The MS/MS spectra were matched to in silico derived fragment mass values of tryptic peptides from a reference proteome (Uniprot, 2016/05, HeLa: 91,618 entries including isoforms, E. coli: 4313 entries including isoforms) and 245 potential contaminants by the built-in Andromeda search engine (
). A maximum of two missing cleavages were allowed, the required minimum peptide sequence length was 7 amino acids, and the peptide mass was limited to a maximum of 4600 Da. Carbamidomethylation of cysteine residues was set as a fixed modification, and methionine oxidation and acetylation of protein N termini as variable modifications. The initial maximum mass tolerances were 70 ppm for precursor ions and 35 ppm for fragment ions. After re-calibration, precursor mass tolerances were individually adjusted by MaxQuant to less or equal 20 ppm for each isotope pattern based on the local precision of the mass measurement. We employed a reversed sequence library to control the false discovery rate (FDR) at less than 1% for peptide spectrum matches and protein group identifications.
Decoy database hits, proteins identified as potential contaminants, and proteins identified exclusively by one site modification were excluded from further analysis. Label-free protein quantification was performed with the MaxLFQ algorithm (
) requiring a minimum ratio count of 1. All other MaxQuant parameters were kept at their default values.
Mass spectrometric metadata, such as the information about PASEF-scheduled precursor ions, were directly accessed and extracted from the Bruker .tdf raw files with a SQLite database viewer (SQLite Manager, v0.8.3.1). Bioinformatic analysis and visualization was performed in either Python (Jupyter Notebook), Perseus (
The complete data set reported in this study comprises 108 raw files. Samples were grouped by mass spectrometric acquisition methods or, in case of the data for Fig. 5, by pipetting ratios. Replicate injections were performed to assess the technical reproducibility of the respective methods and their quantitative accuracy. The exact N numbers are n = 4 in Fig. 4; n = 4 in Fig. 5A–5C; n = 5 in Fig. 5D; n = 3 in Fig. 6A–6B; n = 16 in Fig. 6C; n = 4 in Fig. 7A–7C and n = 1 in Fig. 7D. To allow accurate external calibration of ion mobility values, we acquired experiments with different TIMS ramp times in batches. Dilution series were measured from low to high concentrations starting with blank runs to avoid carry over. This study does not draw biological conclusions, which is why process and biological replicates or controls were not performed. In the description of Fig. 5D the data were filtered for at least two valid values in each group (1:1 and 1:5 mixing ratios, respectively) and a one-sided two-sample t test was performed. Multiple-hypothesis testing was corrected by truncating t test significant hits at a permutation-based FDR threshold of 0.05 (250 randomizations) in the Perseus software.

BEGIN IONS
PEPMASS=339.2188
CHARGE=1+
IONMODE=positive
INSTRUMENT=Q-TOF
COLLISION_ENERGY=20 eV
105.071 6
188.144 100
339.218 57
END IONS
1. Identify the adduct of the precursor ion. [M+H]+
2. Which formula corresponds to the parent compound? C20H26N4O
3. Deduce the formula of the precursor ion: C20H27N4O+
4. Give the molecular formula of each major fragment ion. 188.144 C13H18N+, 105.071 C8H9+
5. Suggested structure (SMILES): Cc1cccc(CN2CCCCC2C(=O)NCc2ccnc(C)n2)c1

Construction of a TIMS-QTOF Instrument with Online PASEF
The timsTOF Pro is a quadrupole time-of-flight (QTOF) mass spectrometer equipped with a second generation dual TIMS analyzer in the first vacuum stage (Fig. 1). This set-up spatially separates ion accumulation and ion mobility analysis into two sequential sections of the TIMS tunnel, so that these steps happen in parallel (
) (analyzer 1 and 2 in Fig. 1B). Within the limits of ion storage capacity, up to 100% of the ions that enter the mass spectrometer can therefore be utilized for mass analysis. Here, we typically accumulated ions for 25 to 200 ms, and transferred them into the second TIMS region within 2 ms. From this TIMS region they were released by decreasing the voltage gradient linearly within 25 to 200 ms (TIMS ramp time). Simulations show that most of the ion mobility separation happens near the top plateau close to the exit of the device (
) and we observed that leaving peptide ion packets had narrow ion mobility peaks with median half widths of about 2 ms or less (Fig. 1C). In TIMS, low mobility ions are released or 'eluted' first, followed by more mobile ions with smaller collisional cross sections relative to their charge. In addition to separating ions by shape and size, the time-focusing effect of TIMS increases signal-to-noise ratios about 50-fold (depending on the relative accumulation and ramp times) compared with the standard continuous acquisition mode because ion species are concentrated into narrow packets whereas the noise distributes across the ion mobility scan (
At the exit of the TIMS device, ions pass through the ion transfer multipole, the quadrupole mass filter and are then accelerated into the collision cell. From there, intact (MS scans) or fragment (MS/MS scans) ions are extracted into an orthogonal accelerator unit and pushed into the flight tube for mass analysis (Fig. 1D). The ions enter a V-shaped flight path through a two-stage reflectron and finally impinge on a multi-channel plate ion detector coupled to a 10-bit digitizer with a sampling rate of 5 Gigasamples/s, enabling high-resolution mass analysis (R > 35,000). With time-of-flight mass analyzers, as opposed to Fourier-transform mass analyzers, this resolving power is nearly constant over the entire m/z range and independent of the scan time. Of note, we observed that the re-designed ion transfer path - presumably mainly the 90-degree bent at the entrance of the TIMS device and the new quadrupole with increased inner diameter - had a positive effect on the instrument's robustness. This was evidenced by continuous operation of the instrument during its development for more than 1.5 years, in which time we only cleaned the ion transfer capillary but not the internals of the instrument.